Capitec CEO sells shares worth R11 million 

Capitec CEO Gerrie Fourie sold over 6,000 of the company’s ordinary shares on 3 November. 

The company announced in a SENS announcement on Monday, 6 November, that Fourie had completed an on-market disposal of 6,439 Capitec shares.

The highest price for the shares was R1,784.57, while the lowest price was R1,780.64. At the time of writing, Capitec’s share price is R1,871.45.

This brought the total value of the transaction to R11.47 million. The company did not provide a reason for Fourie’s transaction.

This comes after Capitec reported successful first-half earnings for the six months through August 2023. 

The company’s operating profit before tax increased by 6% to R5.89 billion from R5.55 billion in the comparative period last year.

Headline earnings per share increased by 9% to 4,072 cents from 3,738 cents. Earnings per share increased by 9% to 4,068 cents from 3,739 cents.

Interim ordinary dividends increased by 9% to 1,530 cents per share from 1,400 cents per share.

The company’s net asset value (total equity) increased by 13% to R39.35 billion from R34.81 billion.

These positive results followed concerns over bad debt that could hurt the company’s performance.

Earlier this year, the bank said that the economic climate in South Africa had been characterised by high interest rates and inflation above the government’s target.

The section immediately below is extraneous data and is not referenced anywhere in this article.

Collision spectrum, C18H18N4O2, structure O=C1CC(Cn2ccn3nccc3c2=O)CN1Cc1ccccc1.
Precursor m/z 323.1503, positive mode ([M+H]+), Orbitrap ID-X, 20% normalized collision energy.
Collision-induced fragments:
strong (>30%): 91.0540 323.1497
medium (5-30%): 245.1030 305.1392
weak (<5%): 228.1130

“This led to consumers being under financial pressure, which impacted the retail bank loans and advances and resulted in a higher credit impairment charge and credit loss ratio,” the company said in a trading update.

During H1 2023, the company tightened its credit granting criteria to address the risks to the loan book amidst the challenging economic environment.

Changes to the granting criteria during the reporting period included discontinuing short-term access facilities and cutbacks on clients who increased their instalments to income ratio by more than 30% during the past six months. 

These changes appear to have borne fruit, as the impact of the adjustments to granting criteria was to decrease loans and limit sales by 32%. 

“We can adjust the term to maturity of our retail loan book more quickly than mortgage or commercial lenders because of the comparatively shorter term of our loan book,” the company explained in its results today. 

As a result, retail loan sales and disbursements decreased by 9% to R24.2 billion (H1 2022: R26.5 billion). 

The tightening of access facility criteria resulted in a significant decrease in the new access facility limits granted to R3.8 billion (H1 2022: R10.5 billion). 

In addition, access facility limits were cut by more than R3.0 billion, and access facility disbursements decreased to R7.3 billion from R9.9 billion. 

The lower-risk credit card disbursements grew from R6.3 billion to R8.0 billion. Term loan sales decreased by 14% from R10.4 billion to R8.9 billion.

In an interview with Daily Investor, Fourie said Capitec’s more stringent lending requirements will stay in place until South Africa’s macroeconomic environment allows more flexibility.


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